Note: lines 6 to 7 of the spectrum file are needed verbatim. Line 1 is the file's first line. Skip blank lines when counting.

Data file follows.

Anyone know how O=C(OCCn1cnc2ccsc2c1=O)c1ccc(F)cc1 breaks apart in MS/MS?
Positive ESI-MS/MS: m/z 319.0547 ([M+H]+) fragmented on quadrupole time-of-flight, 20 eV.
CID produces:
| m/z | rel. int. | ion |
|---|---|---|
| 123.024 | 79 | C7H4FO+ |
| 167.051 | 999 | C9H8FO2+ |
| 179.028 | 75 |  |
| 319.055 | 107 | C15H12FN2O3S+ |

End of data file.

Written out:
| 123.024 | 79 | C7H4FO+ |
| 167.051 | 999 | C9H8FO2+ |